Roku (ROKU 3.40%) shareholders probably want to erase 2022 from their memories as the stock tanked a whopping 82% during the year. A combination of unprofitable growth tech stocks falling out of favor with investors and a general slowdown in the business are the main culprits that helped send shares sharply lower.
As investors set their sights on 2023, it’s probably a good idea to consider reassessing the company’s prospects. A closer look at the bull and bear cases for this streaming stock could provide readers with key insights about the direction Roku is heading.
Bull case: Gaining as households cut the cord
Roku’s success thus far has been predicated on consumers continuing to ditch their old cable subscriptions in favor of streaming services. This is a broad secular shift that isn’t going anywhere. According to data from eMarketer, the number of cable-TV households in 2023 will be less than the number of households that didn’t have one for the first time ever, a trend that is only going to be more pronounced in the years ahead.
Roku stands to benefit from this phenomenon. The business reported that its active accounts increased 16.5% in 2022 to 70 million (as of Dec. 31). Additionally, these accounts are spending more hours watching content. In the just-ended fourth quarter, 23.5 billion hours were streamed on the platform, up from 19.5 billion hours in Q4 2021. That’s strong momentum that could continue throughout 2023.
Despite the softer ad market that we’ve seen in 2022, looking even further out, shareholders point to the fact that streaming viewership has so far meaningfully exceeded the amount of ad dollars that have moved to connected TV. In Roku’s Q2 2022 shareholder letter, management highlighted the fact that 50% of TV viewing time occurs on streaming, but only 22% of ad budgets are directed toward a streaming ecosystem. That means there’s a sizable opportunity to close that gap, with Roku in a prime position to gain.
Over the past six quarters, Roku has posted a negative gross margin in its player segment, which includes sales of its media sticks. Management has made the conscious decision not to pass higher prices on to consumers, focusing to drive account growth. As inflationary pressures subside, the hope is that input costs will normalize, and Roku will once again generate a gross profit in its player segment, which will now include its recently announced branded TVs.
Bear case: Recessionary fears loom large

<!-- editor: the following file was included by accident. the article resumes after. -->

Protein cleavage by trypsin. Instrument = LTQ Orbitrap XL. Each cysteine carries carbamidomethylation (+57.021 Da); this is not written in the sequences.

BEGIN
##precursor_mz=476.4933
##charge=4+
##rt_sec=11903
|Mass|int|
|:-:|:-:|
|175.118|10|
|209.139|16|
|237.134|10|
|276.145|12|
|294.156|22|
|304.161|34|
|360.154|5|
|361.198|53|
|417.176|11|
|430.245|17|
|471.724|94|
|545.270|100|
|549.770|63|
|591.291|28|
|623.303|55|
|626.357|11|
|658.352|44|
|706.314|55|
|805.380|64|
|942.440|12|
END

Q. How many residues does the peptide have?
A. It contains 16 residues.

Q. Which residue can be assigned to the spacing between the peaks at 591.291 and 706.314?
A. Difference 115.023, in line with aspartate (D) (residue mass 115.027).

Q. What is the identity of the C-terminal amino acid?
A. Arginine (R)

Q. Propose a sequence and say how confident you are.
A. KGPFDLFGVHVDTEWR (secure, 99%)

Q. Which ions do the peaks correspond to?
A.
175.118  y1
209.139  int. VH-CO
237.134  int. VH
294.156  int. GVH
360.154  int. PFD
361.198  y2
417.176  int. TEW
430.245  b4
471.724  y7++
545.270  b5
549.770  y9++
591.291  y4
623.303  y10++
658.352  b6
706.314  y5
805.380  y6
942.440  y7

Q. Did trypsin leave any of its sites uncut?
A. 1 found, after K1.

The key bear argument for Roku centers on a digital ad market that remains under pressure throughout 2023. In fact, we are already seeing this adversely impact Roku’s business as management expects Q4 2022 revenue to decline 7.5% compared to the prior-year period. That’s a far cry from the monster growth that shareholders have become accustomed to in the past.
When corporate executives expect an economic downturn on the horizon, it makes sense that one of the first expense items they will reduce is advertising. If their end customers will be in a worse-off financial position, marketing to them might be a pointless endeavor, at least temporarily. While Roku has developed an attractive connected-TV ad product, it is still not immune from the whims of the macro picture.
Then there’s the fierce competition in the streaming platform space. Roku’s rivals include well-capitalized tech giants like Apple, Amazon, and Alphabet. All provide products that allow viewers to watch all their favorite content in one place.
Furthermore, these three enterprises each generate significantly more ad revenue than Roku does. And they can undoubtedly withstand a prolonged recession for longer than Roku can.
Another key factor to consider is Roku’s lack of negotiating power. The business usually controls 30% of the ad inventory from its content partners, keeping 100% of the revenue that it can generate.
However, Roku’s current agreement with YouTube doesn’t make it any money. And while Roku bulls might expect the prospects of higher revenue this year thanks to Netflix‘s new ad-supported subscription tier, this might not provide any additional sales for the company. Not having any bargaining power, especially with the most popular streaming services, is a troubling sign.
Roku is definitely dealing with some headwinds right now, but for investors who believe in the long-term story, the stock might warrant a closer look given how much the share price has cratered.
Suzanne Frey, an executive at Alphabet, is a member of The Motley Fool’s board of directors. John Mackey, former CEO of Whole Foods Market, an Amazon subsidiary, is a member of The Motley Fool’s board of directors. Neil Patel has positions in Alphabet and Amazon.com. The Motley Fool has positions in and recommends Alphabet, Amazon.com, Apple, Netflix, and Roku. The Motley Fool recommends the following options: long March 2023 $120 calls on Apple and short March 2023 $130 calls on Apple. The Motley Fool has a disclosure policy.